Shadow Study (Soulfinders #1) by Maria V. Snyder

16130758I love Maria V. Snyder’s books. She always has just the right amount of romance, action, and mystery to make me happy. My all time favorite book of hers is Poison Study, and so I was excited to see she was starting a new series with Yelena and Valek, the main characters of her Study books. This Soulfinders series can be read without reading anything else from her, but I would read the Study series first just because I think you get a better grip on who the main characters are if you start from the beginning.

For those not familiar with these characters, Yelena is an official liaison between two territories, Ixia, a land where magic is banned and Sitia a land full of magicians and magic. She is also a Soulfinder, a person who finds lost souls and guides them to wherever they are to spend eternity. The problem arises when it appears that Yelena’s magic is gone completely, and the whole book we are trying to find out what has happened, who is trying to kill her, and also what the Commander in Ixia is up to. There is also a side story about illegal goods being shipped and who and how they are getting across that we have to figure out.  Along the way we get to meet some new characters and have some laughs when we get to read from Janco’s point of view. The thing about Maria V. Snyder’s books are that she really has a knack for making her side characters so interesting and loveable and so it’s nice to read about new characters that you know are going to be so awesome in the future.

I have to say that I was a bit disappointed because I was excited about reading more about Yelena and Valek, but yet again they seem to be apart for most of the book. Yes, they are really cool characters but I think they are better when they are together, and sadly this doesn’t happen. I was glad we got three different point of views, but when I started reading it, all I really cared about was Yelenas. Valek’s chapters had a lot of flash backs and they ended up being a bit boring for me. I have read though, that some people really liked reading about his past and how he became an assassin so I guess it’s just a matter of preference. Plus I have to say that Valek’s loyalty to the commander has always bothered me, and I dislike reading about it.

I’m not saying not to read or to give up on this series, I’m just saying this book felt like a set up for the next books (even though it had a tidy conclusion) and perhaps in the coming ones Yelena and Valek will be together.

So the bottom line is that if you are familiar with her Study series you will be happy to see the characters you love again, but it’s really just a book you read to get to the next one. For those who are new to anything Maria V. Snyder has written, then I would say start with Poison Study first, even though technically you don’t have to. Shadow Study will be released February 24th.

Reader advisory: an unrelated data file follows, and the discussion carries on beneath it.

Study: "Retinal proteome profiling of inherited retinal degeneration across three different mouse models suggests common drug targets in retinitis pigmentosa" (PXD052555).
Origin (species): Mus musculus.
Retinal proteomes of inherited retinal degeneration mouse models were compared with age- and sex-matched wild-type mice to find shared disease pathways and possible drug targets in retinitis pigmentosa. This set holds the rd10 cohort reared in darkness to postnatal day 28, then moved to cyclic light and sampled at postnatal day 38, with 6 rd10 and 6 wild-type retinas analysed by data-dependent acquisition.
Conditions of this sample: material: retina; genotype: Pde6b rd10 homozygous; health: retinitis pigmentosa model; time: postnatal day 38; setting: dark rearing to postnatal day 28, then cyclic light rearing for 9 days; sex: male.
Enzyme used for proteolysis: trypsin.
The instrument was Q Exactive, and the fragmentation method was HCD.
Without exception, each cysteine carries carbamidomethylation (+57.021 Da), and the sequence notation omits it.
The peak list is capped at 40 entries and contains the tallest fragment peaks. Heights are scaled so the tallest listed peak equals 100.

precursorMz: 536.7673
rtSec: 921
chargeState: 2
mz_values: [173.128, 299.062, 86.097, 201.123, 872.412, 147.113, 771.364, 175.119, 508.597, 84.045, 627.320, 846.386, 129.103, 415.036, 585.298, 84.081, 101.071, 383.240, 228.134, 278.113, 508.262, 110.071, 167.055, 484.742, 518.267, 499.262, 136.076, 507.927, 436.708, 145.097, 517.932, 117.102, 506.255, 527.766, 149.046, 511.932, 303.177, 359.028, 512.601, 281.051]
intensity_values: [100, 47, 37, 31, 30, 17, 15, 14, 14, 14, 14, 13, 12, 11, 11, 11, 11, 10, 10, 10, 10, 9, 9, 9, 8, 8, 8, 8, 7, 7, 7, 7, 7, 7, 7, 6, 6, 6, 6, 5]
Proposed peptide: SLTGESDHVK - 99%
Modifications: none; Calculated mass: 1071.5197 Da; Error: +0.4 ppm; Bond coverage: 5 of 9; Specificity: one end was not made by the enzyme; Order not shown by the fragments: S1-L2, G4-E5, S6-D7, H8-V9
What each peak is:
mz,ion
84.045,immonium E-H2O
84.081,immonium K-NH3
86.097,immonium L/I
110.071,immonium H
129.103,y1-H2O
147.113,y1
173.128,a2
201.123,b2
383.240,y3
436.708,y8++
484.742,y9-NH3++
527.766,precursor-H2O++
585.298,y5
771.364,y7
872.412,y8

Also Shadow Study is out in audiobook over at Audible. I highly recommend giving it a listen. Gabra Zackman has been the narrator throughout the series and has consistently done a good job. Here’s a small clip to listen to…


Note: I received an advanced copy of this book from the publisher through NetGalley.

Divergent by Veronica Roth

Reading level: Young Adult

Hardcover: 496 pages

Publisher: Katherine Tegen Books (May 3, 2011)

Beatrice Prior lives in a dystopian Chicago where all sixteen-year-olds must choose where they belong in a society broken up by factions:

“Decades ago our ancestors realized that it is not political ideology, religious belief, race or nationalism that is to blame for a warring world. Rather they determined that it was the fault of human personality–of humankind’s inclination toward evil, in whatever form that is. They divided into factions that sought to eradicate those qualities they believed responsible for the word’s disarray.” My eyes shift to the bowls in the center of the room. What do I believe? I do not know; I do not know; I do not know. Those who blamed aggression formed Amity.” The Amity exchanged smiles. They are dressed comfortably, in red or yellow. Every time I see them, they seem kind, loving, free. But joining them has never been an option for me. “Those who blamed ignorance became the Erudite.” Ruling out Erudite was the only part of my choice that was easy. “Those who blamed duplicity created Candor.” I have never liked Candor. Those who blamed selfishness made Abnegation.” I blame selfishness; I do. And those who blamed cowardice were the Dauntless.”